The days following your funeral were the toughest. The people slowly left our house. The flowers stopped arriving. The food went bad. The days kept coming. We weren’t sure how to go on after burying you. Griff put it most poetically when he said, “this is like the feeling after your team loses a hard fought football game but the feeling won’t go away.” He hit me with a scrunched-face “what?” when I laughed at him.

All of us who were hurting the most still got together as often as we could. We played trivia every Wednesday at Plucker’s under the name “Hurricane Ike”. We never got close to winning, due largely to your absence, but still enjoyed the lively atmosphere and knowing that you would be there if you could. We sang karaoke at Griff’s birthday party. Our final song was “How to Save a Life” by The Fray. A real mood killer, but the kind of song that felt therapeutic to sing aloud together. We went to Medieval Times, cheering on the green knight with extreme enthusiasm. After dinner and the show, we drank more at Scott’s and sang as loud as we could to Queen and the Mulan soundtrack. I pictured you giving “I’ll Make a Man Out of You” your all. We went to your apartment, often, and each took tokens of the life you so strongly loved. (Don’t be mad at me for this) I even let Mom in twice. She traced her finger over everything you had touched. She instantly claimed the picture of Brian Epstein you had hanging above your bed. She believes that Dad shouldn’t have it because he probably has no idea Epstein was the manager to The Beatles. She’s probably right.

Dad and I were in your apartment, all the time. Your view of the bank next door really was a high-class site. We flipped through your scrapbooks, drank your flavored water, and stole the remaining pieces of your strawberry gum. I love that stuff! Thanks. We collected your mail, and the lady working in the back room came out in tears to offer us her condolences. It made me cry too. You really were a friend to all. I gave her the ‘I Like Ike’ button I had on my coat to remember you by. I carry a couple on me at all times now. Dad and I often wondered what your wardrobe would look like if you never attended St. Marks or Davidson, as their logos were printed on the majority of your clothing.

Dad lost it when we went over to your record player and noticed that the last record you had listened to was one by The Kingston Trio. His shoulders got stiff as he tried to hold back tears. The tears fell anyway. He’s not much of a music man, you know, but you two shared many lighthearted car rides and conversations in their honor. I hope he finds peace in those songs eventually. My favorite part of invading your space was noticing how you had kept every note, letter, and postcard you’d received in the last few years. You sure had a lot of pen pals. That’s the kind of kind hearted person you were. I kept flipping back to the one I sent you from Japan last spring break. I audibly laughed through tears at the message that read“You’re my favorite sibling” that Ami wrote in code (in Japanese). Carter had received a matching one, but I never told her that her card read, “you’re my second favorite sibling.” I guess she now claims the title by default. I love her with my whole heart.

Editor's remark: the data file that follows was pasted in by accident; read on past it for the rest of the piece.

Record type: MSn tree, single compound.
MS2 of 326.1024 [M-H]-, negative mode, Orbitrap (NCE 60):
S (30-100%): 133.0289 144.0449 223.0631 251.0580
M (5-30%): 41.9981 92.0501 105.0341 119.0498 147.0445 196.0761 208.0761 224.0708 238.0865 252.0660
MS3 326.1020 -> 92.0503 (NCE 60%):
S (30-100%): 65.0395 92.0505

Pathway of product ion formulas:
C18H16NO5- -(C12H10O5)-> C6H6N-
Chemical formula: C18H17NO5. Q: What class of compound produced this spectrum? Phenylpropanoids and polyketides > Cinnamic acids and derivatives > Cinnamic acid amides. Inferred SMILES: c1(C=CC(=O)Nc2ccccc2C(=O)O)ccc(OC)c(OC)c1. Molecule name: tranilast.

I know Dad will struggle to make these apartment visits and pack up your things without me. He struggles while I’m around. He loses himself in the memorabilia you’d collected throughout your many and frequent adventures. It hurts my heart to imagine him standing in your apartment, holding your possessions, lost in a mourning stillness. I can’t be here much longer to will him forward. Our immersion into your belongings inspired your gravestone. We decorated it with music notes, cowboy boots, and the simple yet poignant words “Scholar, Athlete, Teacher, Coach, Beloved Son, Devoted Brother, True Friend”. Dad says all the great presidents have similar headstone characterizations. I checked. He’s right, but I’m sure you already know.